Seamus Coleman wants to help deliver another World Cup adventure for the country of Ireland rather than his own curriculum vitae before he hangs up his boots.
The Republic of Ireland skipper and his team-mates launch their latest qualifying campaign in Serbia on Wednesday evening with the 32-year-old Coleman knowing there may not be too many more opportunities for him to experience another finals tournament after his trip to Euro 2016.
However, he insists personal ambition is not even on his mind as he prepares for his latest challenge.
Next stop 👉🏻 Serbia 🇷🇸— FAIreland ⚽️🇮🇪 (@FAIreland) March 22, 2021
The Everton full-back said: “My frame of mind is I want Ireland to get to the World Cup. My frame of mind is never ‘My last chance this, my last chance that’. I want to fight for my country.
“When that ends, that ends. It’s never a case of it being, ‘Ah, this could be my last one.’ I want a World Cup for the lads that are here, for the fans at home, whether it be the last or the second-last, whatever the case may be, I don’t care. I just want a World Cup for the country.
“And then I’ve had my time, I’ve had my Euros, I’ve had my caps behind me and I’m not thinking that this could the last one. That doesn’t enter my mind whatsoever.
“There’s a bigger picture than this being Seamus Coleman’s last chance at a World Cup, definitely.”
Coleman will hope to get the nod at the Rajko Mitic Stadium after a 17-month wait for his 57th cap dating back to a 2-0 Euro 2020 qualifier defeat in Switzerland in October 2019 in which he was sent off for a second bookable offence.
The intervening period has seen a change of manager – Stephen Kenny has replaced Mick McCarthy at the helm – while Matt Doherty’s rise to prominence and a series of injuries have cast Coleman in the role of frustrated spectator ever since.
He said: “I can’t explain how much I’ve missed it. It’s been something that’s been on my mind. I love playing for my country and I can’t even remember when the last one was – it might have been my sending off, which is a very long time.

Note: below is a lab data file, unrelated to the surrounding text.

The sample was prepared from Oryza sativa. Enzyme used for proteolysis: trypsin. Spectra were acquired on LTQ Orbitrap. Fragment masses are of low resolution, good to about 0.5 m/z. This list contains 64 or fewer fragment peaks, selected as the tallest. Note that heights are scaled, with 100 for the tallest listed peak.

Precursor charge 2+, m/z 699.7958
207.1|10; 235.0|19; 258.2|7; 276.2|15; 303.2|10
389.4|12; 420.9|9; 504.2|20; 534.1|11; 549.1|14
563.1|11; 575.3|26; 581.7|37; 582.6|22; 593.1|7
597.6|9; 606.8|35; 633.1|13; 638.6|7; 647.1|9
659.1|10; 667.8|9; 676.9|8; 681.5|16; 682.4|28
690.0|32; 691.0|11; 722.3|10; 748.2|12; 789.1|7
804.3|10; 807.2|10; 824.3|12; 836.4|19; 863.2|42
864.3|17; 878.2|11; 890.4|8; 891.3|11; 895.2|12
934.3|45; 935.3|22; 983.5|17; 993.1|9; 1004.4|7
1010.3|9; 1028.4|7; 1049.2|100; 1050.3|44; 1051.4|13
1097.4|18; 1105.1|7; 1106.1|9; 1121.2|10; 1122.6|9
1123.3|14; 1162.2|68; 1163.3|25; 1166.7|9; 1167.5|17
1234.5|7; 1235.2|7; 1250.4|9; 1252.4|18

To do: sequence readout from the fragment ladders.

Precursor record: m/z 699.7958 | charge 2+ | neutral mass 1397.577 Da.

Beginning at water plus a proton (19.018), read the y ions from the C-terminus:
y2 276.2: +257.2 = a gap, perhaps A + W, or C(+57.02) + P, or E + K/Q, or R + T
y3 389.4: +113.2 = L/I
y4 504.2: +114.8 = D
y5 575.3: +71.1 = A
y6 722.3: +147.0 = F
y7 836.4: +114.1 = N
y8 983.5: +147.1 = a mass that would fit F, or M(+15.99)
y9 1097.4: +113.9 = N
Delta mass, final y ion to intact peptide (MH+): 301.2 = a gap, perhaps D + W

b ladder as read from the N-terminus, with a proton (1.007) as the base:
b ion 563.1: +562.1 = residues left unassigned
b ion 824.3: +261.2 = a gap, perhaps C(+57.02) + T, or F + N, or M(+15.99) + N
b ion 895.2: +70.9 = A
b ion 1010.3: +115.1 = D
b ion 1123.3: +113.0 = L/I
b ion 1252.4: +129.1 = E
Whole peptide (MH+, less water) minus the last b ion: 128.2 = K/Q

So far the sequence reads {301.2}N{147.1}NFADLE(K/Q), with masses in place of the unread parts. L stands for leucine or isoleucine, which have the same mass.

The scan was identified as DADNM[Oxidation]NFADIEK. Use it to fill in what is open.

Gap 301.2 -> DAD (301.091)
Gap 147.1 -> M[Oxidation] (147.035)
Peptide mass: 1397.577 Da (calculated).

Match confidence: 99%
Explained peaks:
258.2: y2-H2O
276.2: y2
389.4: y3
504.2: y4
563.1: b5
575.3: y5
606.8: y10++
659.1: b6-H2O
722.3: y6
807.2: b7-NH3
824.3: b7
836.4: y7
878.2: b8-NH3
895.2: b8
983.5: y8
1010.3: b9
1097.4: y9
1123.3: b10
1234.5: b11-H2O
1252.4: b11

“Then I came in and I was injured for most of the other selections, unfortunately. I was doing quite well at club level and just picked up a niggle before we met up, which has been disappointing.
“To get here, to be with the lads, to be with the staff is an amazing feeling, but then ultimately getting out there and putting on the green shirt is what we always want, and that’s what I want tomorrow, so we’ll see what happens.
“But I’m delighted to be here and I can’t wait to get started again.”
Ireland head into the game without a win in eight attempts under their new manager, who admits striker Aaron Connolly and midfielder James McClean are “under-cooked” following their recovery from rib and heel injuries respectively, and with the team not having scored a single goal in the last seven.
However, Kenny’s biggest issue is at the other end of the pitch, where 21-year-old Bournemouth keeper Mark Travers will win just his third cap and make his first competitive appearance in place of the injured Darren Randolph, having got the nod ahead of Kieran O’Hara and Gavin Bazunu.
Kenny said: “I do take it on board that the players are inexperienced, I do take that on board, but we have faith in them as goalkeepers.
“Mark will play and we have every faith in him.”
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